Thomas Earnshaw’s troublesome chronometer

As Ships, Clocks & Stars makes its way round the world, there’s still time to look at the stories behind some of the objects in the exhibition. If you go see it now at the Folger Shakespeare Library, one of the objects you may come across is chronometer number 512,…

Need a longitude fix? We’ve got you covered

Last month we said a tearful goodbye to Ships, Clocks & Stars, which has been a large part of our lives for the past six months. The good news is that the closing of the exhibition does not mean the end of the longitude story here at Greenwich. Indeed the…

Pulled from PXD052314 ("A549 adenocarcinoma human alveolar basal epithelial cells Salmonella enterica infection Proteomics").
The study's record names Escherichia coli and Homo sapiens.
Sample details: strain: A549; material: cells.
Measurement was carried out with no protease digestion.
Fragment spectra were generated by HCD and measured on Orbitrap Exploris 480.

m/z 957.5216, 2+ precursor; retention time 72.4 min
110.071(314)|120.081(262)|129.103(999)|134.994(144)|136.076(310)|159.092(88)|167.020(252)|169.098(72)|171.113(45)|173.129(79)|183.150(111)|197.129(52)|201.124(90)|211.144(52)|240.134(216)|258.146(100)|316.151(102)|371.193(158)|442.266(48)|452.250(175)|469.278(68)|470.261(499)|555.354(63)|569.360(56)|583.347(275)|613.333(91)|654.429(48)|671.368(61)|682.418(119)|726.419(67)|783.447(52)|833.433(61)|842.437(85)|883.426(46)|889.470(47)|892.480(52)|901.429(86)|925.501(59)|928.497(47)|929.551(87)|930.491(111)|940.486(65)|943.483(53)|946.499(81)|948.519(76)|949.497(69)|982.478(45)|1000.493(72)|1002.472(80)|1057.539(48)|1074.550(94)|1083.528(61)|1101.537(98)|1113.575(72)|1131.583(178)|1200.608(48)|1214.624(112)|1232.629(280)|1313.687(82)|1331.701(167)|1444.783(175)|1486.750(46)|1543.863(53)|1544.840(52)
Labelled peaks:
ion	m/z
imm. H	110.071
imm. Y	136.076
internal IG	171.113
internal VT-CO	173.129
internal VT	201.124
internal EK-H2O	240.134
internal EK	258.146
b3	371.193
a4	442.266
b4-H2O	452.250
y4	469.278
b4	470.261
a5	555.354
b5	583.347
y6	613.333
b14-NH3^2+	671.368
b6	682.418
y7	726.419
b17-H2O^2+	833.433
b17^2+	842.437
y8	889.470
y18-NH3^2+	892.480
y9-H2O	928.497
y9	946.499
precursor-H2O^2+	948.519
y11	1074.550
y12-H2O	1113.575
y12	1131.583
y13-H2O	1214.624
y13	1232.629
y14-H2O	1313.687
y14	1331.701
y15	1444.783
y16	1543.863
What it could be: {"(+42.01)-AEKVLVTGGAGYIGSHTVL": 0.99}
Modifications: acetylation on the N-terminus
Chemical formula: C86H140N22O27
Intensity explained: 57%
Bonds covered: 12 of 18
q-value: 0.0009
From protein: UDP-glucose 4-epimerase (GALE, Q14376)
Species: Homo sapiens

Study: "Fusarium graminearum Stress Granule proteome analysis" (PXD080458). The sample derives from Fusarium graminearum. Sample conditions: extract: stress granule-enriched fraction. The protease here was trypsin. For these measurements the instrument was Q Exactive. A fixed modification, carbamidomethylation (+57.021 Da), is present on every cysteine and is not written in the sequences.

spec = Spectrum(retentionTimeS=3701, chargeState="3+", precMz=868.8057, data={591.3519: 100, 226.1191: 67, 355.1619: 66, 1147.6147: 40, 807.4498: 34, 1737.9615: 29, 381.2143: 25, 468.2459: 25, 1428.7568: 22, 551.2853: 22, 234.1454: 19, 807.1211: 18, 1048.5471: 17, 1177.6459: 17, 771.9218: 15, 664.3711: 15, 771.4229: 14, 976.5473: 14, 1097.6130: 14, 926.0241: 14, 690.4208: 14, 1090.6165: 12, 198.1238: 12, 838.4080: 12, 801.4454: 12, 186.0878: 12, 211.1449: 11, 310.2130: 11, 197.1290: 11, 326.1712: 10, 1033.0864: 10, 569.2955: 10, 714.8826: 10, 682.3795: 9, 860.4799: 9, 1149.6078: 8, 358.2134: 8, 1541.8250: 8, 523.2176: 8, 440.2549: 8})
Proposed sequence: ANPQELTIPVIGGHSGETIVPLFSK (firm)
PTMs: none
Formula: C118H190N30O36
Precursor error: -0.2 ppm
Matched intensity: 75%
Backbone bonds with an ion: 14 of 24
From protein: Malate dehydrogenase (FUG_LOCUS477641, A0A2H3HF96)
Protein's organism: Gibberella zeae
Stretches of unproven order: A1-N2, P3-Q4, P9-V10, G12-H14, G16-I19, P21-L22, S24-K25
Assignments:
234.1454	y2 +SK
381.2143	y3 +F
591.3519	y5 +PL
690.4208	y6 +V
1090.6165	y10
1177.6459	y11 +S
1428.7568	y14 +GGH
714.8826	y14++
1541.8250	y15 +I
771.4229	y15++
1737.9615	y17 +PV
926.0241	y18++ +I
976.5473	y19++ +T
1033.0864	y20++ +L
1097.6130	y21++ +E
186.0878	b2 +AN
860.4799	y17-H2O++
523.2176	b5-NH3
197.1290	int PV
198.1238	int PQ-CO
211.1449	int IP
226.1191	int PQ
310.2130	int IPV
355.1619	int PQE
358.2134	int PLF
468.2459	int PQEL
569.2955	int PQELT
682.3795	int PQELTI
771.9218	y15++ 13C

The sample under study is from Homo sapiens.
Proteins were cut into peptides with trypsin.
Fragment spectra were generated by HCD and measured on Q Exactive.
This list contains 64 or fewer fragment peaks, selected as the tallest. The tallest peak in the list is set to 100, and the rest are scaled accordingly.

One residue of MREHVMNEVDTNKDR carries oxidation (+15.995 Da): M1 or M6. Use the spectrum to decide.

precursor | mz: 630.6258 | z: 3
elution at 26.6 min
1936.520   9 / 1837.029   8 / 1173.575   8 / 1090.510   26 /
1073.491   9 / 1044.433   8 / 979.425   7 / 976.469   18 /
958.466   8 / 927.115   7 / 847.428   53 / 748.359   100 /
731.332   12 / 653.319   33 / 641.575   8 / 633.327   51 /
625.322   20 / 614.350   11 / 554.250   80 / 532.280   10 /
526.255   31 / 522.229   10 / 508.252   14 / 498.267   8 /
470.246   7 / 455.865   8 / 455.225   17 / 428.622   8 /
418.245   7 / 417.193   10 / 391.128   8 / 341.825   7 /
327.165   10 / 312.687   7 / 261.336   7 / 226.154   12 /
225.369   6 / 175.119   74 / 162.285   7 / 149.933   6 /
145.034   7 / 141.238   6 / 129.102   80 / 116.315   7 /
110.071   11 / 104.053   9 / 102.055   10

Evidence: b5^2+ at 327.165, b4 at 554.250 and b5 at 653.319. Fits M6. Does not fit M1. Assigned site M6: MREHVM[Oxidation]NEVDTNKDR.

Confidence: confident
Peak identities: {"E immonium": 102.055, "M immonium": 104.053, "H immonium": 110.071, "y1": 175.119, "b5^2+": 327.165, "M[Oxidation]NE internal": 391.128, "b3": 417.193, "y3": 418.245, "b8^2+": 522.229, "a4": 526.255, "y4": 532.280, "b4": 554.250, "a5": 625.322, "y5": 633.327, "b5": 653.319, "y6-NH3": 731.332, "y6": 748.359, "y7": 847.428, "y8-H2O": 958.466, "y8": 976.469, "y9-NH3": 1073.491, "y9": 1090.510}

Longitude Legends: James Cook

This week’s longitude legend is Captain James Cook, who features in not just one but two exhibitions currently on at Royal Museums Greenwich. The Art & Science of Exploration, 1768-1780 in The Queen’s House displays the exceptional paintings, prints and drawings by specially commissioned artists on Captain Cook’s 18th-century voyages…

Time to Solve Longitude: The timekeeper method

The simplest solution to the problem of longitude was one of time difference. You can determine how far east or west you are of a given location if you know the difference between local time (determined by the sun) and time in that location. All you need is a clock…